Skip to main content
U.S. flag

An official website of the United States government

Spring resource phenology and timing of songbird migration across the Gulf of Mexico

January 23, 2015

Migratory songbirds are advancing their arrival to breeding areas in response to climatic warming at temperate latitudes. Less is understood about the impacts of climate changes outside the breeding period. Every spring, millions of migrating songbirds that overwinter in the Caribbean and Central and South America stop to rest and
refuel in the first available habitats after crossing the Gulf of Mexico. We used capture data from a long-term
banding station (20 years: 1993 to 2012) located on the northern coast of the Gulf to assess the passage timing of 17 species making northward migrations into eastern North America. We further assessed spring resource phenology as measured by normalized difference vegetation index (NDVI) on nonbreeding ranges and en route. We tested the hypotheses that spring passage timing has advanced during the past two decades and that annual variability in passage timing into eastern North America is related to spring resource phenology
on stationary nonbreeding ranges and during passage south of the Gulf. Further, we assessed whether annual variability in resource phenology south of the Gulf was a good indicator of the conditions that migrants encountered upon first landfall in eastern North America. We found no trend in migration timing for species that migrate from South America and annual variability in their passage timing was unrelated to environmental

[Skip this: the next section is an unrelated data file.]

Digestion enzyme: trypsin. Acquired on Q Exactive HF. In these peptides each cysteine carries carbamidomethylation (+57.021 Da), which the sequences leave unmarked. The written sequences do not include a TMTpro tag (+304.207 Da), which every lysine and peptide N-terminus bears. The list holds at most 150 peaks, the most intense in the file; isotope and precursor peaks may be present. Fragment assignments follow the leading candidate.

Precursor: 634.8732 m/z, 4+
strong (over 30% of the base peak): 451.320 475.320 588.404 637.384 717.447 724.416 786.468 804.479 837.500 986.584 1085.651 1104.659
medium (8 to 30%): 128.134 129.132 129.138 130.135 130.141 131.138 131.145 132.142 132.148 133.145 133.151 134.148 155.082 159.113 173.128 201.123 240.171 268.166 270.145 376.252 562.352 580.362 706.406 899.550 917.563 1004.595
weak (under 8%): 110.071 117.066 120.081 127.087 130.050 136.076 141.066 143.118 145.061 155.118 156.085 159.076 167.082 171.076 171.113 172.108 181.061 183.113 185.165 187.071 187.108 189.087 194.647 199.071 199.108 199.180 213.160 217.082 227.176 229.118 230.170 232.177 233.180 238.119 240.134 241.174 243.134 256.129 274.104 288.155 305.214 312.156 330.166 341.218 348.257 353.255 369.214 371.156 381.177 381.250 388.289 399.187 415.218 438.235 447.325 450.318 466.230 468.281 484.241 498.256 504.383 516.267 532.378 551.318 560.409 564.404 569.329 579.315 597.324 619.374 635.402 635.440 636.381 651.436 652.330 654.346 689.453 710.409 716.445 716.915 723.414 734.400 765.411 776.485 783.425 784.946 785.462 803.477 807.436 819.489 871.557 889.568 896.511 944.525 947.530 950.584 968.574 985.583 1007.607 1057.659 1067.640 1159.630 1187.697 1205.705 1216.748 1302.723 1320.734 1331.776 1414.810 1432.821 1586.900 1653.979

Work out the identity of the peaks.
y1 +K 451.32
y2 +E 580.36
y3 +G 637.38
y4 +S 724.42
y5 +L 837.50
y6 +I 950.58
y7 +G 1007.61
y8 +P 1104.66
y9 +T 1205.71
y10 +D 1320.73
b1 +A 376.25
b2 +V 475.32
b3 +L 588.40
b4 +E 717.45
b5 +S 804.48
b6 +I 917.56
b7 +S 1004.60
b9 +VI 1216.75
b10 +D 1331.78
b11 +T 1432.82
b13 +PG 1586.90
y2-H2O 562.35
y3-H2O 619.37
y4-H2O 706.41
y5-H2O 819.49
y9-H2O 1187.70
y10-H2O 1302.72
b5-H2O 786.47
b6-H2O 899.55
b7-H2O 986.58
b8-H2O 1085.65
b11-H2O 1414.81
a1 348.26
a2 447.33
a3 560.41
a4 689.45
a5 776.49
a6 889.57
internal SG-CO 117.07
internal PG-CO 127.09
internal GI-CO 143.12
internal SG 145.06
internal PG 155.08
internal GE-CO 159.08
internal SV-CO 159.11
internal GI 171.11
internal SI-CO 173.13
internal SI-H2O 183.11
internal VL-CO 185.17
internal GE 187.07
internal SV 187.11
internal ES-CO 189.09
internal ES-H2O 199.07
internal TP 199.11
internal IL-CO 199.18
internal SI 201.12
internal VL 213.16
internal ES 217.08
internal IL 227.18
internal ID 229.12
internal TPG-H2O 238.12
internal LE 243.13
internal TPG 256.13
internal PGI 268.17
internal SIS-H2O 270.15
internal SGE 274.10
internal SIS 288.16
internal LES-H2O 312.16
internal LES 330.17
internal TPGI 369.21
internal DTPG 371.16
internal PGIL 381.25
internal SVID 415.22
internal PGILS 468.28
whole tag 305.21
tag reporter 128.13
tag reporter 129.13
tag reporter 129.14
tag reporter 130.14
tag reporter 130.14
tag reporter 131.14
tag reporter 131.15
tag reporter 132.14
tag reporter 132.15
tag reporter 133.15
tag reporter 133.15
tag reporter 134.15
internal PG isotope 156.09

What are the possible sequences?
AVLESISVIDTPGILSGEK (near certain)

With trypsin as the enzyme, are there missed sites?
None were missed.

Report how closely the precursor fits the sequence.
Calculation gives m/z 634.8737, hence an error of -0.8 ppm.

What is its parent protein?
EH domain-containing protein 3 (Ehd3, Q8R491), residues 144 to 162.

conditions in nonbreeding ranges or en route. Species that migrate from Central America and the Caribbean delayed arrival by 2 to 3 days over the 20-year period and arrived later during years when conditions were dryer in nonbreeding ranges and passage areas south of the Gulf. Further, year to year variability in spring resource phenology in nonbreeding ranges and passage areas south of the Gulf were not good indicators of resource
phenology upon arrival in eastern North America. Therefore, despite the fact that many migrant species have been arriving increasingly earlier to breeding grounds, the passage timing of 17 species into eastern North America has either not changed or is slightly later, due to drying spring conditions in Central America and the Caribbean. Our results suggest that Nearctic–Neotropical migratory birds adjust the rate of migration primarily within eastern North America and, in light of warmer temperatures in the temperate zone and earlier arrival
timing to breeding ranges, species that overwinter in Central America and the Caribbean may be increasing the speed of migration within eastern North America.

Publication Year 2015
Title Spring resource phenology and timing of songbird migration across the Gulf of Mexico
Authors Eben H. Paxton, Emily B. Cohen, Zoltan Németh, Theodore J. Zenzal, Kristina L. Paxton, Robert H. Diehl, Frank R. Moore
Publication Type Article
Publication Subtype Journal Article
Series Title Studies in Avian Biology
Index ID 70146011
Record Source USGS Publications Warehouse
USGS Organization Pacific Island Ecosystems Research Center